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Go! Qube and Companion Mini Sampler
Designed and made by Stuart Hillard

Accuquilts “Qube” make creating patchwork projects easy, fast and accurate. Cut up to 6 layers of quilt weight cotton, up to 90% faster than traditional methods. Stuart's Qube and Companion Mini Sampler is a great weekend project to get you using and enjoying your AccuQuilt machine and dies. It works well as a wallhanging, table topper or playmat and is easy enough for beginners.

  • Sewing
  • 3-4 hours
  • Beginner

Let’s get started ... Gather your supplies!

For this project I’ve used the 12” Qube and Classics Companion. You can make this project using any size of Qube and Companion, just keep in mind that a smaller sized qube will yield a smaller finished project!

  • 2 ½” strip die for the binding
  • 3 ½” (3” finished) strip die for the outer border
  • Go! Baby, Go! Cutter or Go! Big
  • Dig into your’ll need fat quarters at most (18” x 21” cuts) of 6 different blue fabrics
    I used 2 mid toned florals
    2 deep navy prints and 2 mid toned batiks’ll also need some background fabrics...I used 5 different tan prints.
    You wont need every scrap of this fabric but it’s nice to have variety! You could also use a selection of scraps instead.
  • You’ll also need ½” metre cream print for the outer border and 1/3 metre mid toned blue print for the binding.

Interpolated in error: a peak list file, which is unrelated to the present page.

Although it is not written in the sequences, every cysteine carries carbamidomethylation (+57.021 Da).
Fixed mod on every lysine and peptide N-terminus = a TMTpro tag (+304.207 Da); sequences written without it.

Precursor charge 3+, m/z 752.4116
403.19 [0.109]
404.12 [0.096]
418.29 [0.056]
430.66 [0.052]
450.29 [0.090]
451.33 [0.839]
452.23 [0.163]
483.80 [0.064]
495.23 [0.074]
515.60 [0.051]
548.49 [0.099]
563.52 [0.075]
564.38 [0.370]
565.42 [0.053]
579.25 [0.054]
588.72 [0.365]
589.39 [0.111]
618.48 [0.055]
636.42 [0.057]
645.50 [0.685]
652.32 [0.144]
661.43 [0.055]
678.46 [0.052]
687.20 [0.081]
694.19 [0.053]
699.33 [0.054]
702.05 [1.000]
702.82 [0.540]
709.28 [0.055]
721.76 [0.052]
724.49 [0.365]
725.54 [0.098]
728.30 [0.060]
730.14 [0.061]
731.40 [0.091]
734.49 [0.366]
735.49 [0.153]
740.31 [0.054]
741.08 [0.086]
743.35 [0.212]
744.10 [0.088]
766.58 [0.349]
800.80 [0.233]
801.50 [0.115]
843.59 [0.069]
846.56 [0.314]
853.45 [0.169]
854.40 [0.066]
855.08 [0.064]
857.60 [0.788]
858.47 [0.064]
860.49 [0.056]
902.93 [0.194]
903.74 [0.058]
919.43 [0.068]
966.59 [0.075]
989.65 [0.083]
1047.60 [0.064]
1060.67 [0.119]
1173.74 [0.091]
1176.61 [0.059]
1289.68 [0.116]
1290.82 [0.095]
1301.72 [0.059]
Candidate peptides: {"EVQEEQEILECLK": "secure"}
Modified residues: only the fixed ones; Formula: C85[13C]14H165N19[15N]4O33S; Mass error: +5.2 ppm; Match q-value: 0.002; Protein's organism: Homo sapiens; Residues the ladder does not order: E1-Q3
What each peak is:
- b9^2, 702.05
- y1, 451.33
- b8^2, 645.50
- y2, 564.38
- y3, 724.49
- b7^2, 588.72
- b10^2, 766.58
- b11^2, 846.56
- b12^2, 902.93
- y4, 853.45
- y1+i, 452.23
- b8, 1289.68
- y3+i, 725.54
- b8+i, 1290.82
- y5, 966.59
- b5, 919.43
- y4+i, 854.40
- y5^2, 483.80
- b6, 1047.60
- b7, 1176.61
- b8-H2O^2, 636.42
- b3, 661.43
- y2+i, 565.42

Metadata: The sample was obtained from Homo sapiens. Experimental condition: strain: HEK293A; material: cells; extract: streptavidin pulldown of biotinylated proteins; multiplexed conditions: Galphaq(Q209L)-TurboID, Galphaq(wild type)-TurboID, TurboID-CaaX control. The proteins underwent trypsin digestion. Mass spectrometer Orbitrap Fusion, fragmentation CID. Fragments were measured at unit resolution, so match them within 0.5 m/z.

• Spray starch
  • Quilt batting...approximately 45” square
  • Backing fabric approximately 45” square
  • Thread for piecing in a neutral colour
  • Quilting thread of your choice.


  1. ...let’s start with the Dutchman’s’ll make 2 of these blocks so we will cut everything for 2 blocks at the same time. You’ll need dies 4 (quarter square triangles” and 5 (small half square triangles)

    1. Use die 4 to cut a total of 16 quarter square triangles. I used 4 different blue fabrics, 4 triangles from each.

    2. Use die 5 to cut a total of 32 half square triangles in a variety of cream and tan fabrics

    3. Sew 16 flying geese units as shown in the video then join 2 units together...repeat for a total of 8 units.

    4. Sew 4 units together to complete your dutchman’s puzzle block.

    5. my quilt I have reversed the direction of the “windmill” in one of my blocks to create more interest and movement in my quilt.

  2. Next we will make the centre block, which is a variable’ll probably already have recognised the flying geese units in this block! You’ll need dies 4 and 5 again to make the flying geese. You’ll also need die 2 (small square) and die 6 (square on point). We will make just one block.

    1. Use die 2 to cut 4 squares in background (cream/tan) fabric. Use die 4 (quarter square triangles) to cut a total of 4 triangles in cream

    2. Use die 5 (small half square triangles) to cut 4 triangles in dark navy and 8 triangles in mid blue floral.

    3. Use die 6 (square on point) to cut one square in mid blue batik.

    4. Make 4 flying geese units using the 4 large cream triangles and the 8 small blue floral triangles.

    5. Sew a navy triangle to two opposite sides of the square on point (die 6) as shown in the video. Press the triangles back and then add the last two sides. Press. This unit is known as a “square on point” unit.